$26.5M to Kill 20 More Phantoms
BAE Systems Integrated Defense Solutions in Austin, TX received a $26.5 million firm-fixed-price with time and material and cost contract modification for production lot 13 of QF-4 Full-Scale Aerial Targets (FSAT) and associated technical support. The 20 aircraft will be divided between the USAF (16) and the US Navy (4). This is the 3rd option of 5 exercised under an Air Force contract signed in 1992 and in effect until 2013. Work will be complete July 2009, and the Headquarters Special Applications Systems Group at Eglin Air Force Base, FL issued the contract (FA8675-04-C-0214/No modification number at this time). See also BAE’s April 12/07 release.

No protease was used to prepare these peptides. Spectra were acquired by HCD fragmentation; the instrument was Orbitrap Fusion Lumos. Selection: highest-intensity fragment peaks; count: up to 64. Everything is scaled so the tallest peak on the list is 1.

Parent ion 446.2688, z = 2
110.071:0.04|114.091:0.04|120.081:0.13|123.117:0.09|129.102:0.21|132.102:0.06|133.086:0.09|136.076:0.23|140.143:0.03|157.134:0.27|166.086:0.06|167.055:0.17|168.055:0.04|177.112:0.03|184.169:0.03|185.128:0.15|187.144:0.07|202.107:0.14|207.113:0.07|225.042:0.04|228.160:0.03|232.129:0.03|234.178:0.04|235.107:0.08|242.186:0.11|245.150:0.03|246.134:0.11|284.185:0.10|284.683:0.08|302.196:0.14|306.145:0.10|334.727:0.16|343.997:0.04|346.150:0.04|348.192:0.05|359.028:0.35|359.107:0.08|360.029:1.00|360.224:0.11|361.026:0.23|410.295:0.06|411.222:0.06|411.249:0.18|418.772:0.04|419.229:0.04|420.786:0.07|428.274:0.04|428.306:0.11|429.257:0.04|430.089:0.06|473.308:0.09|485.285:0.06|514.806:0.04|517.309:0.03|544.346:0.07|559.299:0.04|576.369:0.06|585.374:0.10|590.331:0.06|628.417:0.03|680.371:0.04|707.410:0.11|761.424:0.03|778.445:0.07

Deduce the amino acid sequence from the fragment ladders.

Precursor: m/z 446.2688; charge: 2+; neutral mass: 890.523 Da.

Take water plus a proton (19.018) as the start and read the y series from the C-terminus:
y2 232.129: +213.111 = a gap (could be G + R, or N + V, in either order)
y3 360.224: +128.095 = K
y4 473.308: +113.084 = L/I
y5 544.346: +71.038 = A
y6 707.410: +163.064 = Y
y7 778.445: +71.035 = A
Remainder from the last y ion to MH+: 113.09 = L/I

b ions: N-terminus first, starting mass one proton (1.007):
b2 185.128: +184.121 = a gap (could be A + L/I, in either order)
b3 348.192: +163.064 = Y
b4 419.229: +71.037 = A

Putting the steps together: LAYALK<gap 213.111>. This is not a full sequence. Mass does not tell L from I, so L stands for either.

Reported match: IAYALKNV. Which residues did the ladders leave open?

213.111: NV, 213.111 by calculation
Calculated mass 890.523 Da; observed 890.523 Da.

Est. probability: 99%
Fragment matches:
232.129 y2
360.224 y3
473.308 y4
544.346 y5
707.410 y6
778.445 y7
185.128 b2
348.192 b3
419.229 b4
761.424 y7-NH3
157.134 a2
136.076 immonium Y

The F-4 Phantom II fighter still flies with a number of air forces, including Egypt, Germany, Greece, Japan, South Korea, Turkey, and possibly Iran. QF-4s are former F-4s that currently sit in storage at the AMARC “Boneyard” near Tucson, AZ. They are refurbished for flight at AMARC, then flown to BAE in Mojave, CA and fitted with remote-control equipment in a process that takes about 160 days. Once fitted for the UAV role, they are used as aerial targets and decoys for testing against air-air missiles, radars, surface-air missiles, et. al. It’s financially prudent, and fitting for an old warrior – but sad, too, somehow. The 200th QF-4 was delivered in September 2006, and as of April 2007 BAE Systems has converted 217 F-4s to the QF-4 configuration.
UPDATE: Thanks to the readers who wrote in to say that Spain no longer flies Phantoms. DID had believed that some RF-4C reconnaissance variants were still operating, but Spain apparently retired its last RF-4Cs in 2002.